This is a recipe that came to me from a few angles. One of which is my wife, who rather enjoys her coffee prepared “au lait” (with milk). Combined with the fact that we both technically mispronounce it as “olé.” As in…bullfighting. That explains the exclamation point on the name. No one says “olé.” They say “OLÉ!”
Anyway, enough with that.
I know people have made sweet/milk/cream stouts before. And I know people have made coffee stouts before. They’re both delicious. And I know people have combined the two before. But I haven’t found one to try yet, and I haven’t made one yet. And I didn’t want to wait any longer to make it.
So I took advantage of the 20% off Black Friday Sale at the local Northern Brewer shop here in Milwaukee, picked up my first glass carboy, and got to work.
Here’s the recipe:
- 0.75 lbs English Roasted Barley
- 0.5 lbs Briess Caramel 60L
- 0.5 lbs flaked barley
- 0.5 lbs flaked oats
- 0.25 lbs Briess Organic Munich
- 6 lbs Maris Otter liquid malt extract (at 60 min)
- 1 lbs lactose (milk sugar) (at 15 min)
- 1 oz Centennial (9.7% AA) hops (at 60 min)
- 1 pkg Wyeast 1098 (British Ale)
- 14 fl oz cold-brewed coffee (made with approx. 4 oz Victor Allen’s Kona-blend coffee) (at flameout)
- 1/2 tablet Whirlfloc (at 15 min)
Vitals (according to the EXTRA handy Brewer’s Friend):
November 24, 2012
Ground up about 4 oz (should have measured, dangit) Victor Allen’s Kona blend coffee in the coffee grinder. They roast good coffee here in Wisconsin, and this is also a really good value when you get the 2lb bag at Costco.
Tossed that into my falling-apart French press and topped off with cold water. I didn’t want to heat anything because I didn’t want to bring out any of the acrid tannins and other flavors that can come out when you overdo coffee. And since it was going to be going into a recently-boiled kettle of wort, I wasn’t concerned about infection from the cold water. I did soak the press in StarSan, though.
I’m crazy, but I’m not nuts.
Let that all sit and steep in the refrigerator overnight until brewday.
November 25, 2012
Brought the steeping water up to 174˚. I decided, this time, to pay attention to what temperature I start the steeping process at, and what I end at. Ultimately, over the 20-minute steeping process, the temp dropped down to 158˚.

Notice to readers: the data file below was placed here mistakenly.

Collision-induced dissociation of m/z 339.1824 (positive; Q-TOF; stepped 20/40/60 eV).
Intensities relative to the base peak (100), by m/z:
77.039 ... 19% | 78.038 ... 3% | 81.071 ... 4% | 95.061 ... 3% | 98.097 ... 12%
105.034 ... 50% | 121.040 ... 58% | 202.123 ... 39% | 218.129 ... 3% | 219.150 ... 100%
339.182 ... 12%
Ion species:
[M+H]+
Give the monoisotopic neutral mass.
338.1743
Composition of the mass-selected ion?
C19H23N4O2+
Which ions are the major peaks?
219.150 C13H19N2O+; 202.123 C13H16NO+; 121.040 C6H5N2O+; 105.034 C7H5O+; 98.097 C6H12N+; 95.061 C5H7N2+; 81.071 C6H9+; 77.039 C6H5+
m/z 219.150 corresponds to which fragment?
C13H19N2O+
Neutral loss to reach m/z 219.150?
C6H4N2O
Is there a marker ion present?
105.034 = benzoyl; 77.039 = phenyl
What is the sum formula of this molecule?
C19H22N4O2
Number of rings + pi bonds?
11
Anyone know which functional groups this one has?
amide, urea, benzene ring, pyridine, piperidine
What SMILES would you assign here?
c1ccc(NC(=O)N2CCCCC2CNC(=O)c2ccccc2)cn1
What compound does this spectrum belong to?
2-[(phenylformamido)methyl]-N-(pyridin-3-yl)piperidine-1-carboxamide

The steeped wort smelled very chocolately, despite not using any chocolate malt. There was a very minor coffee note from the coffee malt, but not much. Thinking next time I’ll up that. The little coffee aroma there is here never appears again throughout the boiling process. But I’ll make that final decision on tasting day.
After adding the LME at the 60 minute mark, the unhopped wort smells like…the steeped wort. But a little moreso. No other way to really describe it. Coffee is already almost gone.
Right after adding the hops (after bringing the wort back up to temp), the aroma is very floral, very bitter, slightly citrusy, but not much on that. Malt and chocolate have taken a back seat to the hops for the moment as I’d expected.
At the 30 minute mark (carboy cleanup time), the hop aroma is still dominant. Hadn’t quite expected that. But the malt aroma is returning. Most of the floral notes are gone, now just mostly bitterness and citrus.
At 15 minutes (Whirlfloc, lactose add), the hops have mostly faded, and the maltiness returns. Back where we should be. The lactose adds a milky, sweet aroma. Didn’t quite expect that, but hey, that’s pleasant.
At the 0 minute mark (flamout, coffee add), the addition of the coffee brings the aroma of the wort completely into balance. More than I would have thought. The malt is full-on, hops are just there, coffee is just right.
What a great smell.
Got about 3.5 gallons of fully-boiled wort. Topped off with water in the carboy, and lugged that heavy sonofagun down into the basement to bubble and burble away.
I’m really looking forward to tasting this one.